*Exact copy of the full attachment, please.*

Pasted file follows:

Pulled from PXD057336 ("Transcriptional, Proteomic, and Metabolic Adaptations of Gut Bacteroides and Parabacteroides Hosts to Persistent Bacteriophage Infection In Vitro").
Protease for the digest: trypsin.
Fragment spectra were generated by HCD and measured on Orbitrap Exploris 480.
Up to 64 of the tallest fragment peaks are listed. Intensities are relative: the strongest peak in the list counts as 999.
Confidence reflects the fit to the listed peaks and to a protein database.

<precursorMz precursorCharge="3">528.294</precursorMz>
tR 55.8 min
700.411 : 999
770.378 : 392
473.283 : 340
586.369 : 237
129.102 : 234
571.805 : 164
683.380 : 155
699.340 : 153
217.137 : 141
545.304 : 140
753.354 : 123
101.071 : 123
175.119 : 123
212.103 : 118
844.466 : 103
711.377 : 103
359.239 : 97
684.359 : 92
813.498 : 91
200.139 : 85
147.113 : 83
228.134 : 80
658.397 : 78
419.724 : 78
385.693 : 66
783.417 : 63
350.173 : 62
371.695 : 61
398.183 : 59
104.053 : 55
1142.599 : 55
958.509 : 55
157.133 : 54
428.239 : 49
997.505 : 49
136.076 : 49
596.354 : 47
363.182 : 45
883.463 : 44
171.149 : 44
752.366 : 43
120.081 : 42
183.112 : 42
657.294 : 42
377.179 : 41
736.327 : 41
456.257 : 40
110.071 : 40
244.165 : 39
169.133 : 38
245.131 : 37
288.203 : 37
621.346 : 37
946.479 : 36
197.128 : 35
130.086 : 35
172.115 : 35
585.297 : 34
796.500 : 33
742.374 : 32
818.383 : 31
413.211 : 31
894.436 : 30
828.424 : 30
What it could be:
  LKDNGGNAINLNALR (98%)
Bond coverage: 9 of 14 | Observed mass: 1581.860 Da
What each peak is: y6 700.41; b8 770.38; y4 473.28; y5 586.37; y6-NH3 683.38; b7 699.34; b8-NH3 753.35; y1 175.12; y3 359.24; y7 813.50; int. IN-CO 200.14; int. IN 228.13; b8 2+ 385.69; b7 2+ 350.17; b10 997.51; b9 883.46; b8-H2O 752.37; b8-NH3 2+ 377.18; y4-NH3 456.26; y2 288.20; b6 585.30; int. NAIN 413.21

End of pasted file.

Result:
Pulled from PXD057336 ("Transcriptional, Proteomic, and Metabolic Adaptations of Gut Bacteroides and Parabacteroides Hosts to Persistent Bacteriophage Infection In Vitro").
Protease for the digest: trypsin.
Fragment spectra were generated by HCD and measured on Orbitrap Exploris 480.
Up to 64 of the tallest fragment peaks are listed. Intensities are relative: the strongest peak in the list counts as 999.
Confidence reflects the fit to the listed peaks and to a protein database.

<precursorMz precursorCharge="3">528.294</precursorMz>
tR 55.8 min
700.411 : 999
770.378 : 392
473.283 : 340
586.369 : 237
129.102 : 234
571.805 : 164
683.380 : 155
699.340 : 153
217.137 : 141
545.304 : 140
753.354 : 123
101.071 : 123
175.119 : 123
212.103 : 118
844.466 : 103
711.377 : 103
359.239 : 97
684.359 : 92
813.498 : 91
200.139 : 85
147.113 : 83
228.134 : 80
658.397 : 78
419.724 : 78
385.693 : 66
783.417 : 63
350.173 : 62
371.695 : 61
398.183 : 59
104.053 : 55
1142.599 : 55
958.509 : 55
157.133 : 54
428.239 : 49
997.505 : 49
136.076 : 49
596.354 : 47
363.182 : 45
883.463 : 44
171.149 : 44
752.366 : 43
120.081 : 42
183.112 : 42
657.294 : 42
377.179 : 41
736.327 : 41
456.257 : 40
110.071 : 40
244.165 : 39
169.133 : 38
245.131 : 37
288.203 : 37
621.346 : 37
946.479 : 36
197.128 : 35
130.086 : 35
172.115 : 35
585.297 : 34
796.500 : 33
742.374 : 32
818.383 : 31
413.211 : 31
894.436 : 30
828.424 : 30
What it could be:
  LKDNGGNAINLNALR (98%)
Bond coverage: 9 of 14 | Observed mass: 1581.860 Da
What each peak is: y6 700.41; b8 770.38; y4 473.28; y5 586.37; y6-NH3 683.38; b7 699.34; b8-NH3 753.35; y1 175.12; y3 359.24; y7 813.50; int. IN-CO 200.14; int. IN 228.13; b8 2+ 385.69; b7 2+ 350.17; b10 997.51; b9 883.46; b8-H2O 752.37; b8-NH3 2+ 377.18; y4-NH3 456.26; y2 288.20; b6 585.30; int. NAIN 413.21